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income accounting data

following national income accounting data, compute (a) GDP, (b) NDP, and (c) NI. All figures are in billions.

Category | Value |

Compensation of employees | $196.2 |

U.S. exports of goods and services | 19.8 |

Consumption of fixed capital | 11.8 |

Government purchases | 59.4 |

Taxes on production and imports | 14.4 |

Net private domestic investment | 52.1 |

Transfer payments | 13.9 |

U.S. imports of goods and services | 16.5 |

Personal taxes | 40.5 |

Net foreign income | 2.2 |

Personal consumption expenditures | 219.1 |

Statistical discrepancy | 0.0 |

**Instructions:** **Round your answers to one decimal place.**

**a.** GDP = $

If the growth rate in year 3 had been a positive 5 percent rather than a negative 2 percent, what would have been the average growth rate? [removed]%

8. Suppose that Glitter Gulch, a gold mining firm, increased its sales revenues on newly mined gold from $75 million to $150 million between one year and the next. Assuming that the price of gold increased by 100 percent over the same period, by what numerical amount did Glitter Gulch’s real output change?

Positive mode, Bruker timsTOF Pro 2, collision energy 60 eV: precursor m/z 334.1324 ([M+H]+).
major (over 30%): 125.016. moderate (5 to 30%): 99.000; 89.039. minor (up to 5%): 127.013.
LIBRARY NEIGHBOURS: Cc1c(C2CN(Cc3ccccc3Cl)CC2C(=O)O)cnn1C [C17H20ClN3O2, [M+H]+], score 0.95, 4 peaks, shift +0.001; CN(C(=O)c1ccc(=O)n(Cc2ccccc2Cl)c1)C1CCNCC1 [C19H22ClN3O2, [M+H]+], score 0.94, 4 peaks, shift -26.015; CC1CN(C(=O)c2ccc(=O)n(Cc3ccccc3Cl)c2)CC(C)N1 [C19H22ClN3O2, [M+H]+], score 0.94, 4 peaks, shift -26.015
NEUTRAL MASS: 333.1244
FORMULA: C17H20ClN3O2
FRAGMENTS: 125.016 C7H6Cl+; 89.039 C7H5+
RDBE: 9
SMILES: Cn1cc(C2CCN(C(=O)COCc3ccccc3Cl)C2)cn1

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If the price of gold had not changed, what would have been the change in Glitter Gulch’s real output?

$ [removed]million

9. *A mathematical approximation called the rule of 70 tells us that the number of years that it will take something that is growing to double in size is approximately equal to the number 70 divided by its percentage rate of growth. Thus, if Mexico’s real GDP per person is growing at 7 percent per year, it will take about 10 years (= 70**7) to double.*

Apply the rule of 70 to solve the following problem. Real GDP per person in Mexico in 2005 was about $11,000 per person, while it was about $44,000 per person in the United States. If real GDP per person in Mexico grows at the rate of 2 percent per year, how long will it take Mexico’s real GDP per person to reach the level that the United States was at in 2005? (Hint: How many times would Mexico’s 2005 real GDP per person have to double to reach the United States’ 2005 real GDP per person?)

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